Scanning the 61st Legislature’s performance
After struggling through the longest session in history, the North Dakota Legislature finally adjourned. Scanning the record, it would be tempting to criticize this biennial assembly of citizens for its shortcomings. And even though they gave us the usual number of shortcomings, legislators should be commended for serving North Dakota in this unappreciated task.
They killed some bad bills; they killed some good bills. They also passed some bad bills and passed some good bills. All par for the course. We all have problems defining “good” and “bad” for legislative purposes.
However, we should appreciate that the 2009 session passed the laws necessary to keep the state running until something better comes along. That in itself is no small feat for an assembly that must look two years into the future.
Fortunately, the Legislature shook off its tantrum over the tobacco initiative and appropriated the money for fighting tobacco addiction as approved by the voters of the state in 2008. Doing otherwise would have raised serious doubts about whether or not the Legislature was really the “people’s” branch of government, as it frequently claims.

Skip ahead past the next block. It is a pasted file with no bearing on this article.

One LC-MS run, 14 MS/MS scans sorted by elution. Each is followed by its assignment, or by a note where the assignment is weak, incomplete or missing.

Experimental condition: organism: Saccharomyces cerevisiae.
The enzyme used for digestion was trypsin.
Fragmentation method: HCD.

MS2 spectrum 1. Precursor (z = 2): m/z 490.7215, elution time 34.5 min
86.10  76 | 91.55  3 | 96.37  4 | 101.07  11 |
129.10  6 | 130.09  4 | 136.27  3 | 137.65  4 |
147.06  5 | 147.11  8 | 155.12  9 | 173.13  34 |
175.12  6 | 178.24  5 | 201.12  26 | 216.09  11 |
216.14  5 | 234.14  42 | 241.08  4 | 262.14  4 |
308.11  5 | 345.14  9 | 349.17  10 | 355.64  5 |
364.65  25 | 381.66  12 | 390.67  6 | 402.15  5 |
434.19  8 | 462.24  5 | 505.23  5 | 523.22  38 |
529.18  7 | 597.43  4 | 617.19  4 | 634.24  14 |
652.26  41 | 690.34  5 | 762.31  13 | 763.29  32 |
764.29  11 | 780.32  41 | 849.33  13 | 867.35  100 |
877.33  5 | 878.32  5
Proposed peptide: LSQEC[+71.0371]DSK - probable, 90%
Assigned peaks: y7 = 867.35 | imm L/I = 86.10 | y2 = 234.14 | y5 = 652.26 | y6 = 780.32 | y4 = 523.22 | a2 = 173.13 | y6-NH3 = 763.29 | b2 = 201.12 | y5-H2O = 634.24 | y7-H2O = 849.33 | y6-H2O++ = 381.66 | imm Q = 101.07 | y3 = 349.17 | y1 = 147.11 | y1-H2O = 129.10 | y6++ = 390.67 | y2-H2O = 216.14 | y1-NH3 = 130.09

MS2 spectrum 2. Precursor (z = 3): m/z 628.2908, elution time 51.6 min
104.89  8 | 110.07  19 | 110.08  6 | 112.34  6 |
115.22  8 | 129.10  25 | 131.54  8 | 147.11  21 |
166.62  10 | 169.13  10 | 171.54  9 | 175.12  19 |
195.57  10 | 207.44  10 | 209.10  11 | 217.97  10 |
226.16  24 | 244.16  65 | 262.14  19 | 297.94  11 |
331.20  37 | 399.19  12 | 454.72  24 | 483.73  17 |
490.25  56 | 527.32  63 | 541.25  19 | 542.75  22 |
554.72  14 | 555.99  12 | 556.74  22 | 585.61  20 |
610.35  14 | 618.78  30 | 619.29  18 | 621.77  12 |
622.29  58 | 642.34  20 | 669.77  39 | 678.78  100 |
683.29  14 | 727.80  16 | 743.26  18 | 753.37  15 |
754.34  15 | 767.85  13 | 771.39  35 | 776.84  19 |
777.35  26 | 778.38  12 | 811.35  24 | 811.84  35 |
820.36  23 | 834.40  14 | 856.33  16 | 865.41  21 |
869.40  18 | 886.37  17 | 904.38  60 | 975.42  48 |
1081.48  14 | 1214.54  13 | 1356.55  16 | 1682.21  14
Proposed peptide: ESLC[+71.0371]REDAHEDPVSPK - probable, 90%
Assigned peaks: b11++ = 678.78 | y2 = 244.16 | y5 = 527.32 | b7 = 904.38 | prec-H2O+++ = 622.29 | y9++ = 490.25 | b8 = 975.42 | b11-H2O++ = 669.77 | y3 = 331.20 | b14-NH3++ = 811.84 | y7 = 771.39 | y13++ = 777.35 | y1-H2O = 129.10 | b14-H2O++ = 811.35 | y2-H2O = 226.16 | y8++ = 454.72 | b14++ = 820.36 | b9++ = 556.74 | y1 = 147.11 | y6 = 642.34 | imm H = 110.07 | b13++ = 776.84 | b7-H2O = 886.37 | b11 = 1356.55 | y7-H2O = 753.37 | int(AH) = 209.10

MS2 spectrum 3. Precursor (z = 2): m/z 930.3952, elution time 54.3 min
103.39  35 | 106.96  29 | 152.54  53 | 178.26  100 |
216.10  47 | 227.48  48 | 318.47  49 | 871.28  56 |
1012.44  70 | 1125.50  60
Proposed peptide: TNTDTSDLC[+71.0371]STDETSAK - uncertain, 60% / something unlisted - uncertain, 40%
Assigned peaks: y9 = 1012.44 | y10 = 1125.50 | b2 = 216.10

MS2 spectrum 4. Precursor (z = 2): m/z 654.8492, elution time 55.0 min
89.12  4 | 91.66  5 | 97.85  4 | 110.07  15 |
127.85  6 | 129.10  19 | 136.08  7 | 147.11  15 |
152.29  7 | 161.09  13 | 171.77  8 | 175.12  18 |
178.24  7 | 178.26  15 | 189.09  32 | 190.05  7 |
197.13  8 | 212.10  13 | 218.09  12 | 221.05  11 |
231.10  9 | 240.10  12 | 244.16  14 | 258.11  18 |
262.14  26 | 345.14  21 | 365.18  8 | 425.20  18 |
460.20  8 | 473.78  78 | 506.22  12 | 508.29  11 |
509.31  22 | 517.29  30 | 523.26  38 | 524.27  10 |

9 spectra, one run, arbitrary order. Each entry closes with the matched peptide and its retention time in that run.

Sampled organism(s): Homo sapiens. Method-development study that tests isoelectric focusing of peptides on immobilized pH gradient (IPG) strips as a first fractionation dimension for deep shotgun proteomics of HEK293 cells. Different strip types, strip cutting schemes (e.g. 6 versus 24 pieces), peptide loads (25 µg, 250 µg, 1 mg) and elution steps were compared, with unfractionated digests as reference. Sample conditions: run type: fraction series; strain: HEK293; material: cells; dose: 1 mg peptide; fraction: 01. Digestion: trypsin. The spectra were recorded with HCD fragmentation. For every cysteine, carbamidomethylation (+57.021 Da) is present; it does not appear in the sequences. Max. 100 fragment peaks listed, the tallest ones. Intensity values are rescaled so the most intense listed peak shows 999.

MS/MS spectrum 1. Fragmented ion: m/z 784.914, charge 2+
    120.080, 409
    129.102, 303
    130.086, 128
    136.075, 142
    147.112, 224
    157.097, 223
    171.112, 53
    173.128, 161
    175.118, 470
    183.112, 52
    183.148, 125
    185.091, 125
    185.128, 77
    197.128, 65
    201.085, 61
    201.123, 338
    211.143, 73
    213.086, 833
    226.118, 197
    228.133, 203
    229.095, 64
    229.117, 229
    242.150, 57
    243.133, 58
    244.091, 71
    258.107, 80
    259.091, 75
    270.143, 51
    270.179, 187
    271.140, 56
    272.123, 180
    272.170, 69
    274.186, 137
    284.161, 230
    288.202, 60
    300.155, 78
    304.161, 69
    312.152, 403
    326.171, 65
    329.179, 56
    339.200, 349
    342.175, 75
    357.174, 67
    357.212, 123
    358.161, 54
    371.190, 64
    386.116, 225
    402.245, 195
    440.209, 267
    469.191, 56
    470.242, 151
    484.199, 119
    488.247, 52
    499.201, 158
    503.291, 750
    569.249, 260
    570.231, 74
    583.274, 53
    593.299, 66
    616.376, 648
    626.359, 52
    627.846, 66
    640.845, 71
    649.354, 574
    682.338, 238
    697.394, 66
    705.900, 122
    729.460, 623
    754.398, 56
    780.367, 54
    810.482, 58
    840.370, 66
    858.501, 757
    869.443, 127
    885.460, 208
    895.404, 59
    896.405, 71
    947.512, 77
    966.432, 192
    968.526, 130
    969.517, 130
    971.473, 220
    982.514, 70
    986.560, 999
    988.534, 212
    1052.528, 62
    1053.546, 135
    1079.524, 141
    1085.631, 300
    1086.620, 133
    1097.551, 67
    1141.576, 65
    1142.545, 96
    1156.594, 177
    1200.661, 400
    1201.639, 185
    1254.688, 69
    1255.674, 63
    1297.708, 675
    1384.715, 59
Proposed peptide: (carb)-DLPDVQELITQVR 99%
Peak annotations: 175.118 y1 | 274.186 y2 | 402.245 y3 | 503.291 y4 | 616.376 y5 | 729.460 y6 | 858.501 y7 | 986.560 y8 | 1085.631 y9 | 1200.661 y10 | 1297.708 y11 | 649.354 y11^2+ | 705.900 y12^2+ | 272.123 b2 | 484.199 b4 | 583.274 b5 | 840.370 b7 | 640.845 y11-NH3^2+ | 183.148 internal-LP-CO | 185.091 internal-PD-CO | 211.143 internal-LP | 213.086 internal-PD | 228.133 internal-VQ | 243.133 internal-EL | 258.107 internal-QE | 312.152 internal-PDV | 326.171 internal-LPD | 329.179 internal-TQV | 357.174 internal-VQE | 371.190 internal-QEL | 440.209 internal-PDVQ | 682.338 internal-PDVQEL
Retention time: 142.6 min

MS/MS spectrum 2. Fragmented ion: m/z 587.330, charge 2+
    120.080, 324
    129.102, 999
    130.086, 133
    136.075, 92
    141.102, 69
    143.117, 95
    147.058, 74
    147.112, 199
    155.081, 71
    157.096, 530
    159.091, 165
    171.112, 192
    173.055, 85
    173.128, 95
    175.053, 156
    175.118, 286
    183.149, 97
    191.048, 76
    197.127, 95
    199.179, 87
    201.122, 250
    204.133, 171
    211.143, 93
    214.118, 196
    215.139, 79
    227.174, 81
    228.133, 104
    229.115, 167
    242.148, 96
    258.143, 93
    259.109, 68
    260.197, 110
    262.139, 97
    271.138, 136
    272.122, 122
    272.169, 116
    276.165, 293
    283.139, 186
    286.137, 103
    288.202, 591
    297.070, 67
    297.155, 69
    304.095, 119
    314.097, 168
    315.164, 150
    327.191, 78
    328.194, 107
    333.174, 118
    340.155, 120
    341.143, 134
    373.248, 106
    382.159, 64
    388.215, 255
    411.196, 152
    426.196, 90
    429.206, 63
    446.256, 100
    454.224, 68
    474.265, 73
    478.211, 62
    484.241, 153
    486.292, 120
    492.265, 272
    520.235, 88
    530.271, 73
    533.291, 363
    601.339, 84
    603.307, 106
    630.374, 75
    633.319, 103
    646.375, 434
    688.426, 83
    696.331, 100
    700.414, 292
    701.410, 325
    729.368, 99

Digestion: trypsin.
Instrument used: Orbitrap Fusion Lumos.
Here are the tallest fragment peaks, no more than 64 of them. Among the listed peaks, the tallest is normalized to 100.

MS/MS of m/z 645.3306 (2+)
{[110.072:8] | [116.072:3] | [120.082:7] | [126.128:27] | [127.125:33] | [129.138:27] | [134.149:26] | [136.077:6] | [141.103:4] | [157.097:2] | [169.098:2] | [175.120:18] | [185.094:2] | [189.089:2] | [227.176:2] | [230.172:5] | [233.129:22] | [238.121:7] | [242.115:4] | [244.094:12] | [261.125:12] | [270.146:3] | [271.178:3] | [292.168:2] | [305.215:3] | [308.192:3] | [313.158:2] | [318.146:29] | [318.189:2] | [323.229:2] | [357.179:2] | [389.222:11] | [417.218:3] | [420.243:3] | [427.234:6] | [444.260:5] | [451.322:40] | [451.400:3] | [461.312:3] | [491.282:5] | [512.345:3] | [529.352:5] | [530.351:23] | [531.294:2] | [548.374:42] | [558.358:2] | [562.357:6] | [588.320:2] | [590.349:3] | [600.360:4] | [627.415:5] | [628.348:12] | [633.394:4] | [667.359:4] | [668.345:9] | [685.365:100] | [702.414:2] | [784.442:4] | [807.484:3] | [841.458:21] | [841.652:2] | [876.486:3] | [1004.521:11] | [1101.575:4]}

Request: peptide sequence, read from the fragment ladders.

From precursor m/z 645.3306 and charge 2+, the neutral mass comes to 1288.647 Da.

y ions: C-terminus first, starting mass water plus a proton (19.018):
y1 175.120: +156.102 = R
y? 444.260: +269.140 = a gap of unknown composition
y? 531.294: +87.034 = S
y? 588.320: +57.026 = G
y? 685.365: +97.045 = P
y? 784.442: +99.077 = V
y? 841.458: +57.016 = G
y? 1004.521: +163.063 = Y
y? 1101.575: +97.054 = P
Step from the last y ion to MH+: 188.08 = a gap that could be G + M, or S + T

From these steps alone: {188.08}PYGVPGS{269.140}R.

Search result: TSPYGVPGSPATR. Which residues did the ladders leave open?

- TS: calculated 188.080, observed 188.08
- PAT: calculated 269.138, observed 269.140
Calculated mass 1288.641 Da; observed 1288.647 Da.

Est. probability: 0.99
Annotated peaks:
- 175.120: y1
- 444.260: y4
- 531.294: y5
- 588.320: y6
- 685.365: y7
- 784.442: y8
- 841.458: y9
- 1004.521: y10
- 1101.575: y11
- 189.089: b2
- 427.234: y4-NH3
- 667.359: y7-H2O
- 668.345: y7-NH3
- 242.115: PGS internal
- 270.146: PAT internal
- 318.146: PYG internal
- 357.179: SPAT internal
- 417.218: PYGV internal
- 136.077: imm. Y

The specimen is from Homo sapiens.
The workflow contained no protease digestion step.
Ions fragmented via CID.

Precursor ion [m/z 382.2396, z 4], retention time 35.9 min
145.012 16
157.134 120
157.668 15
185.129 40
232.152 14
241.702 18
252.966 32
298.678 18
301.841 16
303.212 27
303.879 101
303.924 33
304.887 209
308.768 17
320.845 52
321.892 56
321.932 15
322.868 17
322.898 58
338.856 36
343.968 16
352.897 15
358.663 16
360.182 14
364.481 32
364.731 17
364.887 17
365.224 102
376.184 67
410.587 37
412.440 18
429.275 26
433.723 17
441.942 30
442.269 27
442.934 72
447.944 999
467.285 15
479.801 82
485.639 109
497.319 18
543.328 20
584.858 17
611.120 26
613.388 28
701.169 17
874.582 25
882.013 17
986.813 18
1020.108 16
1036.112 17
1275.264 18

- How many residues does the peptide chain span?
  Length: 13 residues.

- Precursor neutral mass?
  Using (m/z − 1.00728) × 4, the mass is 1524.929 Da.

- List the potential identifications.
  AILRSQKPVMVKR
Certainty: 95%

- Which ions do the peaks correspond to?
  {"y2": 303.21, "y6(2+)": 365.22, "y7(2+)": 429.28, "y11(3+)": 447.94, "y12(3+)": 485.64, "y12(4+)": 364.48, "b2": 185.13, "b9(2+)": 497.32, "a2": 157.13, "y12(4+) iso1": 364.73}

While handing out five percent raises to state employees, the Legislature also took five percent for itself, raising its initial daily pay during sessions from $135 to $141 and monthly pay between sessions from $378 to $396. Somehow, raising legislative salaries seems to be a lightning rod for many folks. Not me.
Calculating the $141 per day session pay, the raise brings legislators to an annualized figure of around $50,000.According to the 2006 American Community Survey (U.S. Census Bureau), the average household income in North Dakota is near $55,000. So the raise is not unreasonable. Besides, legislative salaries should be high enough to enable the greatest number of citizens to serve.
In a reactionary fit, the Legislature authorized the creation of a legislative committee to coordinate, oversee and meddle during the preparation of the state budget for the next session. Apparently dissatisfied with the budgeting of the executive branch, the Legislature wants to go back to the 1950s when legislative budgets were the norm in states.
Back then, the government and funding sources were very simple. Today’s state budget involves a myriad of federal matching provisions and state dedicated funds. It is no longer the simple task of the 1950s when the Legislature realized it couldn’t do the job and joined almost all other states in adopting the executive budget.
Due to the complexity of the budgetary process, this new committee (No! Not another committee!) of 16 part-time legislators will have a difficult time making a constructive contribution. In fact, we will have 16 parochial views of a budget plan when a broad state perspective is needed.Expect a lot of nitpicking.
Of all the tax cuts proposed or passed, the one of greatest merit was the exemption of nonprofit cemeteries from special assessments. Not only did the living get tax relief, but also the dead. Chalk one up for the 2009 session.
Omdahl is a UND professor emeritus in political science and a former lieutenant governor of North Dakota.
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